When our Carolyn was about four or so, we were at First Methodist here in Mineral Wells.
She began to make quite a racked, and I whispered to her that is she didn’t stop instantly I would take her out of the sanctuary. To which she replied, “Take me out. Take me out.”
Never had that problem with her again in a quiet situation.
When Christi was about the same age, I was covering the burning of a church note at a small Methodist church outside Dallas.
The bishop was speaking, and I was taking notes and photographs in the front pew of the church. About half way through the bishop’s sermon, Christi decided to crawl up the middle of the pews to the back, disturbing every person whose legs she bumped into as she slithered past them.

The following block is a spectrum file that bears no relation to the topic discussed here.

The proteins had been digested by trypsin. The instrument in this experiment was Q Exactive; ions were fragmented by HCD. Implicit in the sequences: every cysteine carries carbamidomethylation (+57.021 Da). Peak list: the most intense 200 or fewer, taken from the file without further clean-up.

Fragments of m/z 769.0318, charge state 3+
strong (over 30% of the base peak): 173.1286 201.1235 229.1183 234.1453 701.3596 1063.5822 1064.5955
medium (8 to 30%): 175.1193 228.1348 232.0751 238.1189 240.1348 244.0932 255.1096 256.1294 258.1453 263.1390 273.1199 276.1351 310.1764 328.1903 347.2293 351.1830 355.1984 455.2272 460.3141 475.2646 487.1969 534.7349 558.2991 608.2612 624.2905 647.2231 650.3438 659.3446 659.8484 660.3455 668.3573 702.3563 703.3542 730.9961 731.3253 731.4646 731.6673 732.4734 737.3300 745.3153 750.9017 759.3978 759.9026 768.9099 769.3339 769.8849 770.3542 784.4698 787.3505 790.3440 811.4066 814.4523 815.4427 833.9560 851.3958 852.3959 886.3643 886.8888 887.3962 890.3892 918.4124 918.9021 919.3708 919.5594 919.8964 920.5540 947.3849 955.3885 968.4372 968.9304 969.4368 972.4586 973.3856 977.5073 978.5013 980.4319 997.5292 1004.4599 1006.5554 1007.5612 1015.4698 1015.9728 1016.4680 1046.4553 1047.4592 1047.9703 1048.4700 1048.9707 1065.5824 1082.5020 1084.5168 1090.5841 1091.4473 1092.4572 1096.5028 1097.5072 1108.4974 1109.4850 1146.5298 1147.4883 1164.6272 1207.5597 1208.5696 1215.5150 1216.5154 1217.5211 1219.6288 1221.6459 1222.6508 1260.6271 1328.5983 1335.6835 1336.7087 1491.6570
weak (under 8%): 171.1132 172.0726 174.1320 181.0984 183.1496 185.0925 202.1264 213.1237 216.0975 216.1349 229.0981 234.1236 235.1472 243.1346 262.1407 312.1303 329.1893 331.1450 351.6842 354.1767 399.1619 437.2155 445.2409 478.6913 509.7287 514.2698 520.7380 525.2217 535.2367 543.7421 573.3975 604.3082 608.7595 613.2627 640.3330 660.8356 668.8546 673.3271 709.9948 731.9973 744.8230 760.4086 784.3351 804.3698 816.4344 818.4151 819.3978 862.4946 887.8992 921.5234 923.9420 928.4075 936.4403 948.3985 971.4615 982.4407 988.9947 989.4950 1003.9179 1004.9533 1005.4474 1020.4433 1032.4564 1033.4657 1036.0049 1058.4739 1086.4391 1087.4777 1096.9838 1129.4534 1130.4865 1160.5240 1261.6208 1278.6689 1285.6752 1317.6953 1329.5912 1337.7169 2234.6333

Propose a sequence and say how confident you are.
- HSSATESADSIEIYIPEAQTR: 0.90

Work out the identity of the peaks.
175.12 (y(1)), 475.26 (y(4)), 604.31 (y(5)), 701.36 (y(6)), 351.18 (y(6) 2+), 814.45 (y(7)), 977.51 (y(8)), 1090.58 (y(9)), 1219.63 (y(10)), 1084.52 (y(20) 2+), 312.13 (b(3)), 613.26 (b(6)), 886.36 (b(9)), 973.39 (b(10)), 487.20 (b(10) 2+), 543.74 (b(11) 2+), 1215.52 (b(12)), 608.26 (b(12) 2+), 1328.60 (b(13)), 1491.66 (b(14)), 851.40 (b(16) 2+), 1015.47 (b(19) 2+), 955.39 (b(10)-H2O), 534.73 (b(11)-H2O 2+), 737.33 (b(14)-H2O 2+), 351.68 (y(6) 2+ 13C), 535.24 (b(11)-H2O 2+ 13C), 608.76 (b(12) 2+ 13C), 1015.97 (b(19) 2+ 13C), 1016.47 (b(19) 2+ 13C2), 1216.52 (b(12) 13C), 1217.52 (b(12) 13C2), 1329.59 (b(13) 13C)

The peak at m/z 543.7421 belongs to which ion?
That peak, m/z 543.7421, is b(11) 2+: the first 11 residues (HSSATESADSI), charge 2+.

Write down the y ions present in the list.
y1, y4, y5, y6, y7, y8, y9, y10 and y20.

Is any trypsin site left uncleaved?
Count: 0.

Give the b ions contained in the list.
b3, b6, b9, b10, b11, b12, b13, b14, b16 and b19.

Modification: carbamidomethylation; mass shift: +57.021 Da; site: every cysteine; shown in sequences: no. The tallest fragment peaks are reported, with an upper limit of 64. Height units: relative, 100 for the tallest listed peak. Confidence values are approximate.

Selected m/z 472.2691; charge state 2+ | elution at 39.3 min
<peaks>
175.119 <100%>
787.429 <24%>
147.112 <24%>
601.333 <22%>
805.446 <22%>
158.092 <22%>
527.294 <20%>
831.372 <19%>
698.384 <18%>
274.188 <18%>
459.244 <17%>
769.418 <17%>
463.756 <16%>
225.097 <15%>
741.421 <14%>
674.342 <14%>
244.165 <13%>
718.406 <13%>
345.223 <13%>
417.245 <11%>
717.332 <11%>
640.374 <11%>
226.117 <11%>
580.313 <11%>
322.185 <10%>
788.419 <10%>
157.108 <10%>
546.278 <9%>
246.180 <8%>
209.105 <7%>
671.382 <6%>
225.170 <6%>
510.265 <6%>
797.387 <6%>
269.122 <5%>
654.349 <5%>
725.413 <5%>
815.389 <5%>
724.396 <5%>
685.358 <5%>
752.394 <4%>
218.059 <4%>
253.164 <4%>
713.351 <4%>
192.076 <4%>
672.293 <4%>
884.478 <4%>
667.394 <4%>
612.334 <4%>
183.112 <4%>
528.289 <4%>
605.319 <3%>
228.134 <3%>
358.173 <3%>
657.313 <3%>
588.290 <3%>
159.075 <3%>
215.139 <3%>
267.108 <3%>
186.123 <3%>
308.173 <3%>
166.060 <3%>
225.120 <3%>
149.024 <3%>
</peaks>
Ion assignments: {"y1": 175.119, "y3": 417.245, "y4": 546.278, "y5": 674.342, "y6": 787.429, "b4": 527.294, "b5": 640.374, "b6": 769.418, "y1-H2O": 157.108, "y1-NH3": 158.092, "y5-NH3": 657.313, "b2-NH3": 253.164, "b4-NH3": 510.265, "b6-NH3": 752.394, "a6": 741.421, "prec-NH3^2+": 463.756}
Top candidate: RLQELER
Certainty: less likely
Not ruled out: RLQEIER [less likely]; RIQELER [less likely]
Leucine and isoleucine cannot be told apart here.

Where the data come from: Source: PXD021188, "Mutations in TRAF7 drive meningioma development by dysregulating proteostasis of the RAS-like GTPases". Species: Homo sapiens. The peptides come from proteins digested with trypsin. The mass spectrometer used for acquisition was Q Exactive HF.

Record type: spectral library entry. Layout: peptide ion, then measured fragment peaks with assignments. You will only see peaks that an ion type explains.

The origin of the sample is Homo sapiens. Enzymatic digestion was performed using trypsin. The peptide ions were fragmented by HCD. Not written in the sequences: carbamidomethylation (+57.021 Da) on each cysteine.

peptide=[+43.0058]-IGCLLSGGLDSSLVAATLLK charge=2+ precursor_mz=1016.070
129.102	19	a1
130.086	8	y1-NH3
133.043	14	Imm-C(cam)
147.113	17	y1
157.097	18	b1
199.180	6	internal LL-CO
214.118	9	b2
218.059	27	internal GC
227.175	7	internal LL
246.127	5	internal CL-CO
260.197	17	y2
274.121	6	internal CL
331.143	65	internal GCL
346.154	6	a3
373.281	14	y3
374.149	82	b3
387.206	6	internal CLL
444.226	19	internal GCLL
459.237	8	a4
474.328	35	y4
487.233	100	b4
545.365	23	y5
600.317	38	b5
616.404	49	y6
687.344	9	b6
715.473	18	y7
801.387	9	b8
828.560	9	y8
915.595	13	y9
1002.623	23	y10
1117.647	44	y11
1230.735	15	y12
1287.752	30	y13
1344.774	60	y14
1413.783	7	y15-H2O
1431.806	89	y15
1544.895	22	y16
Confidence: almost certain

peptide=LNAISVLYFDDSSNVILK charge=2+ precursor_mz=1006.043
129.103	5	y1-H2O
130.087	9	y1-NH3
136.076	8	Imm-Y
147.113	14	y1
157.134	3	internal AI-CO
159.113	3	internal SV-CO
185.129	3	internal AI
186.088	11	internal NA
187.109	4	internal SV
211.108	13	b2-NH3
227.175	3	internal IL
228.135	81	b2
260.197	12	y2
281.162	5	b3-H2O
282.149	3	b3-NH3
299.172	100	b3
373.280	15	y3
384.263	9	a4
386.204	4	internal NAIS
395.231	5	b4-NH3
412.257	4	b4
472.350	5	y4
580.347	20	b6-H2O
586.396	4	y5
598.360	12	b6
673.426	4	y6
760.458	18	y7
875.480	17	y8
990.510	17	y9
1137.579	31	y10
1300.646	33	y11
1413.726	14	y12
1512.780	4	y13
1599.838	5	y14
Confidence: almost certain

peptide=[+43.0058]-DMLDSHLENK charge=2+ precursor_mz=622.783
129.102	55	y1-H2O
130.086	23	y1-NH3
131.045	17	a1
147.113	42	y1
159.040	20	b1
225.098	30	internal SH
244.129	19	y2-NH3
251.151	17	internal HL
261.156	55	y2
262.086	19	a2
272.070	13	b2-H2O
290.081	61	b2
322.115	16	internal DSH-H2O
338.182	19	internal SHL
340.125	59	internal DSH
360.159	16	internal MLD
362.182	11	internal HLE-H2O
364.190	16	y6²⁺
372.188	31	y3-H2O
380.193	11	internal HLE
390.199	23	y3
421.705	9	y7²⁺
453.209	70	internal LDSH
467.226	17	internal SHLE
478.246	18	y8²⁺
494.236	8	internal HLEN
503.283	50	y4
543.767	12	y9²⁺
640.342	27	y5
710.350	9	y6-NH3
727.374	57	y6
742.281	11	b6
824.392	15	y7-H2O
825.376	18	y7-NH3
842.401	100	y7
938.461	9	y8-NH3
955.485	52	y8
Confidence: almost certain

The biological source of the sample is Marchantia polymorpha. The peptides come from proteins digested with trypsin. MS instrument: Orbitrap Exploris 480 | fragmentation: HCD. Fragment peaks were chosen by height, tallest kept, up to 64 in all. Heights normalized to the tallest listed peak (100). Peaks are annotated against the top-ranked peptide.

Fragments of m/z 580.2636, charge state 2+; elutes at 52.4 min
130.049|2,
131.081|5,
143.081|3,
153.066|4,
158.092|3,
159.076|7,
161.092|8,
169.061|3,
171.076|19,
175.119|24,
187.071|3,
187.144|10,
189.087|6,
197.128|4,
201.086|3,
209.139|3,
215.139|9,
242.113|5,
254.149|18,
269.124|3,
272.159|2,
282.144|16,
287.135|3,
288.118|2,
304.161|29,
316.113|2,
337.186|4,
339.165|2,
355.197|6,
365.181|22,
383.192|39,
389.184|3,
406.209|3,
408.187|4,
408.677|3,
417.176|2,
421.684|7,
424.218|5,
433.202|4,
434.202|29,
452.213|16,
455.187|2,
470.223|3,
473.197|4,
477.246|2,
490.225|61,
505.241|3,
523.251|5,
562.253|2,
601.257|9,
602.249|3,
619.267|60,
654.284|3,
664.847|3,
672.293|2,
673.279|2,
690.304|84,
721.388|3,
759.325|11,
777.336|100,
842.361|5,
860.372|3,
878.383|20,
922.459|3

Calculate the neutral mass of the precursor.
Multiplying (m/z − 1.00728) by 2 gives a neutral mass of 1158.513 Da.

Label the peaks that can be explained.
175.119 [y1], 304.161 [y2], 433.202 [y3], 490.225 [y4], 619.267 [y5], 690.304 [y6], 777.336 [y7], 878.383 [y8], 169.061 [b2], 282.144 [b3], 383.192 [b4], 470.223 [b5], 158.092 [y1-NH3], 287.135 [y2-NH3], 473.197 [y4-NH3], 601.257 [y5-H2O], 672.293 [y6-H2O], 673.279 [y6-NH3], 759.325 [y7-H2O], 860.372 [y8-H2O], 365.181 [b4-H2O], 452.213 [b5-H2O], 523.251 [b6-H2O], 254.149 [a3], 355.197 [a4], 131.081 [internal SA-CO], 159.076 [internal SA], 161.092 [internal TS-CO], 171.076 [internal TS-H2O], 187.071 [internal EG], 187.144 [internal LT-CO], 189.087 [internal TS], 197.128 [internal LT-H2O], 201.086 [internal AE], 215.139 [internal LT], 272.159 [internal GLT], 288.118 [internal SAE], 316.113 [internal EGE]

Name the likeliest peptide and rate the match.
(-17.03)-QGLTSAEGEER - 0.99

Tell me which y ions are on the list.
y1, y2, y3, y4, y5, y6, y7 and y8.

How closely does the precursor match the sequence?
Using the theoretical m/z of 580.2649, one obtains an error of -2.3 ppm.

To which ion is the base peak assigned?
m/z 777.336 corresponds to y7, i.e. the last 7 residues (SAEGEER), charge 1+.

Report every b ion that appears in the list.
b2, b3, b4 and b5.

After the service was concluded and I had apologized to a most gracious bishop, we went to the car. Following a long and somewhat painful discussion - on her part, at least - she never again behaved that way in public.
When our two eldest grandsons were about four and seven we attended the Fort Worth Baptist Theological Seminary’s presentation of Handel’s Messiah. As the program progressed, they became rather noisy, and, once again, children had to be taken out of an adult situation.
Following that night, they were able to quite reasonably listen to music or sermons, visit museums and galleries, eat in fine dining restaurants, without the need for any of us to leave the room.
Children, when they are born, do not have instructions in their minds about how to behave in public, and especially how to act in adult-type situations. They have to be taught, and they certainly can be taught without a whole lot of exertion.